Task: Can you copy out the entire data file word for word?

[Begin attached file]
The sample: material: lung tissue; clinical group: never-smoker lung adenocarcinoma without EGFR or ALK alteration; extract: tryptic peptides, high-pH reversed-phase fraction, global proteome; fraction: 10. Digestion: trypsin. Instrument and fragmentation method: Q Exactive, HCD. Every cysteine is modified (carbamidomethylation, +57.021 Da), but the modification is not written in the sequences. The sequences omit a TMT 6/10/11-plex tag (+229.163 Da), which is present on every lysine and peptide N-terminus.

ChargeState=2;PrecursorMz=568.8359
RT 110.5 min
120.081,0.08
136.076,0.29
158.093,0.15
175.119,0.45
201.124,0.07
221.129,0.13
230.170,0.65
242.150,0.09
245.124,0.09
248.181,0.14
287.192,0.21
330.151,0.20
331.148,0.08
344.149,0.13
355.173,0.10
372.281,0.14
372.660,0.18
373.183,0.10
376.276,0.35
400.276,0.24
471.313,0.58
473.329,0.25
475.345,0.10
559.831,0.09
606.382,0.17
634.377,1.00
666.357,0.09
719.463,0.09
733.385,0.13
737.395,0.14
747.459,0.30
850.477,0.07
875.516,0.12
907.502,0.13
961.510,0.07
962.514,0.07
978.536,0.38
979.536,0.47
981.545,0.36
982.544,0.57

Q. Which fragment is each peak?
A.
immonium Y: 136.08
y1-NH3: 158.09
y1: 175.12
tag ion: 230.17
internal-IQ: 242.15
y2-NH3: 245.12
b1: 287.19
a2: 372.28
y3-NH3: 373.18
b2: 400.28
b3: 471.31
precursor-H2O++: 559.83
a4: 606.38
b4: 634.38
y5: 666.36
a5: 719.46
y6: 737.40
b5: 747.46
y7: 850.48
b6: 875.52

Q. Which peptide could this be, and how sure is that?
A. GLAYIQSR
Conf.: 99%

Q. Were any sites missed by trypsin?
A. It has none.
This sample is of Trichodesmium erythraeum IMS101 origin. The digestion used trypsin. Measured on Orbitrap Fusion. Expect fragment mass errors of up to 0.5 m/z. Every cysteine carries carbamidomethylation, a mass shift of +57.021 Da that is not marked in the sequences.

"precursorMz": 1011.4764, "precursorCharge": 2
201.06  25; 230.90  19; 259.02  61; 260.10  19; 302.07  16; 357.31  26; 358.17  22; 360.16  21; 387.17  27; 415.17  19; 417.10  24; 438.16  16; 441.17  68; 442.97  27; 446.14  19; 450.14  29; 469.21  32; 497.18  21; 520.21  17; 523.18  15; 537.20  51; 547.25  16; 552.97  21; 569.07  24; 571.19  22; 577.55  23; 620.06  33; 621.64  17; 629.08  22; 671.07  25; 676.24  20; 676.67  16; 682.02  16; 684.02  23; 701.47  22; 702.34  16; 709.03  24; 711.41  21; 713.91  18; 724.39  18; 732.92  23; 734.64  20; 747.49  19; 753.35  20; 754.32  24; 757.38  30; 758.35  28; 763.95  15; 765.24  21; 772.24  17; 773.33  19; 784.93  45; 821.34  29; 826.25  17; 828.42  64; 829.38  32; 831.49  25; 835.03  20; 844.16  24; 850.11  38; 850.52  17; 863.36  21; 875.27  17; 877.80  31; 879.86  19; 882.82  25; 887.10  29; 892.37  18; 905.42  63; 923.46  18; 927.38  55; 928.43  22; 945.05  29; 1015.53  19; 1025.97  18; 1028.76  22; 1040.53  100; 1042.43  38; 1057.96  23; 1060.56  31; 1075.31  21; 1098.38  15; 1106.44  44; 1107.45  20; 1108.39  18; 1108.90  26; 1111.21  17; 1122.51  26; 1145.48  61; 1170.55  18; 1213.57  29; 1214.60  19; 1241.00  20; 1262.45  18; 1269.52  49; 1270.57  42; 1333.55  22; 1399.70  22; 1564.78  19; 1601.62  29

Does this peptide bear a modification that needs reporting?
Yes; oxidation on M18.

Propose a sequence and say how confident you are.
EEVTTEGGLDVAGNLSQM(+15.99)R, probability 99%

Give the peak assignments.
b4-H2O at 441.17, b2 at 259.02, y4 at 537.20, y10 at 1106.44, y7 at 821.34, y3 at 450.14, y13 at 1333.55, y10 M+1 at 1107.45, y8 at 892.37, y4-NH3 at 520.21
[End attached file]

The sample: material: lung tissue; clinical group: never-smoker lung adenocarcinoma without EGFR or ALK alteration; extract: tryptic peptides, high-pH reversed-phase fraction, global proteome; fraction: 10. Digestion: trypsin. Instrument and fragmentation method: Q Exactive, HCD. Every cysteine is modified (carbamidomethylation, +57.021 Da), but the modification is not written in the sequences. The sequences omit a TMT 6/10/11-plex tag (+229.163 Da), which is present on every lysine and peptide N-terminus.

ChargeState=2;PrecursorMz=568.8359
RT 110.5 min
120.081,0.08
136.076,0.29
158.093,0.15
175.119,0.45
201.124,0.07
221.129,0.13
230.170,0.65
242.150,0.09
245.124,0.09
248.181,0.14
287.192,0.21
330.151,0.20
331.148,0.08
344.149,0.13
355.173,0.10
372.281,0.14
372.660,0.18
373.183,0.10
376.276,0.35
400.276,0.24
471.313,0.58
473.329,0.25
475.345,0.10
559.831,0.09
606.382,0.17
634.377,1.00
666.357,0.09
719.463,0.09
733.385,0.13
737.395,0.14
747.459,0.30
850.477,0.07
875.516,0.12
907.502,0.13
961.510,0.07
962.514,0.07
978.536,0.38
979.536,0.47
981.545,0.36
982.544,0.57

Q. Which fragment is each peak?
A.
immonium Y: 136.08
y1-NH3: 158.09
y1: 175.12
tag ion: 230.17
internal-IQ: 242.15
y2-NH3: 245.12
b1: 287.19
a2: 372.28
y3-NH3: 373.18
b2: 400.28
b3: 471.31
precursor-H2O++: 559.83
a4: 606.38
b4: 634.38
y5: 666.36
a5: 719.46
y6: 737.40
b5: 747.46
y7: 850.48
b6: 875.52

Q. Which peptide could this be, and how sure is that?
A. GLAYIQSR
Conf.: 99%

Q. Were any sites missed by trypsin?
A. It has none.
This sample is of Trichodesmium erythraeum IMS101 origin. The digestion used trypsin. Measured on Orbitrap Fusion. Expect fragment mass errors of up to 0.5 m/z. Every cysteine carries carbamidomethylation, a mass shift of +57.021 Da that is not marked in the sequences.

"precursorMz": 1011.4764, "precursorCharge": 2
201.06  25; 230.90  19; 259.02  61; 260.10  19; 302.07  16; 357.31  26; 358.17  22; 360.16  21; 387.17  27; 415.17  19; 417.10  24; 438.16  16; 441.17  68; 442.97  27; 446.14  19; 450.14  29; 469.21  32; 497.18  21; 520.21  17; 523.18  15; 537.20  51; 547.25  16; 552.97  21; 569.07  24; 571.19  22; 577.55  23; 620.06  33; 621.64  17; 629.08  22; 671.07  25; 676.24  20; 676.67  16; 682.02  16; 684.02  23; 701.47  22; 702.34  16; 709.03  24; 711.41  21; 713.91  18; 724.39  18; 732.92  23; 734.64  20; 747.49  19; 753.35  20; 754.32  24; 757.38  30; 758.35  28; 763.95  15; 765.24  21; 772.24  17; 773.33  19; 784.93  45; 821.34  29; 826.25  17; 828.42  64; 829.38  32; 831.49  25; 835.03  20; 844.16  24; 850.11  38; 850.52  17; 863.36  21; 875.27  17; 877.80  31; 879.86  19; 882.82  25; 887.10  29; 892.37  18; 905.42  63; 923.46  18; 927.38  55; 928.43  22; 945.05  29; 1015.53  19; 1025.97  18; 1028.76  22; 1040.53  100; 1042.43  38; 1057.96  23; 1060.56  31; 1075.31  21; 1098.38  15; 1106.44  44; 1107.45  20; 1108.39  18; 1108.90  26; 1111.21  17; 1122.51  26; 1145.48  61; 1170.55  18; 1213.57  29; 1214.60  19; 1241.00  20; 1262.45  18; 1269.52  49; 1270.57  42; 1333.55  22; 1399.70  22; 1564.78  19; 1601.62  29

Does this peptide bear a modification that needs reporting?
Yes; oxidation on M18.

Propose a sequence and say how confident you are.
EEVTTEGGLDVAGNLSQM(+15.99)R, probability 99%

Give the peak assignments.
b4-H2O at 441.17, b2 at 259.02, y4 at 537.20, y10 at 1106.44, y7 at 821.34, y3 at 450.14, y13 at 1333.55, y10 M+1 at 1107.45, y8 at 892.37, y4-NH3 at 520.21